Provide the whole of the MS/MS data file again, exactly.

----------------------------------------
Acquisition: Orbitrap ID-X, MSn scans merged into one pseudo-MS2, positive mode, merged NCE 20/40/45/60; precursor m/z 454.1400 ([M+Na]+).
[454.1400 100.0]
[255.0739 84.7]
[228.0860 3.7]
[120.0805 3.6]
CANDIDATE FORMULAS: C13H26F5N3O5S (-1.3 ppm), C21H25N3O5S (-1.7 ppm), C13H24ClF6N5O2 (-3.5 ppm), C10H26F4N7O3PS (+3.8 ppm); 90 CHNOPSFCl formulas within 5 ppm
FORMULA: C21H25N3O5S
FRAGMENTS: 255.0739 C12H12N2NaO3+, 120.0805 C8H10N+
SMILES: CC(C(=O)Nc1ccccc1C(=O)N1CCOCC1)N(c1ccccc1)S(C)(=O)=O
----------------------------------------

Acquisition: Orbitrap ID-X, MSn scans merged into one pseudo-MS2, positive mode, merged NCE 20/40/45/60; precursor m/z 454.1400 ([M+Na]+).
[454.1400 100.0]
[255.0739 84.7]
[228.0860 3.7]
[120.0805 3.6]
CANDIDATE FORMULAS: C13H26F5N3O5S (-1.3 ppm), C21H25N3O5S (-1.7 ppm), C13H24ClF6N5O2 (-3.5 ppm), C10H26F4N7O3PS (+3.8 ppm); 90 CHNOPSFCl formulas within 5 ppm
FORMULA: C21H25N3O5S
FRAGMENTS: 255.0739 C12H12N2NaO3+, 120.0805 C8H10N+
SMILES: CC(C(=O)Nc1ccccc1C(=O)N1CCOCC1)N(c1ccccc1)S(C)(=O)=O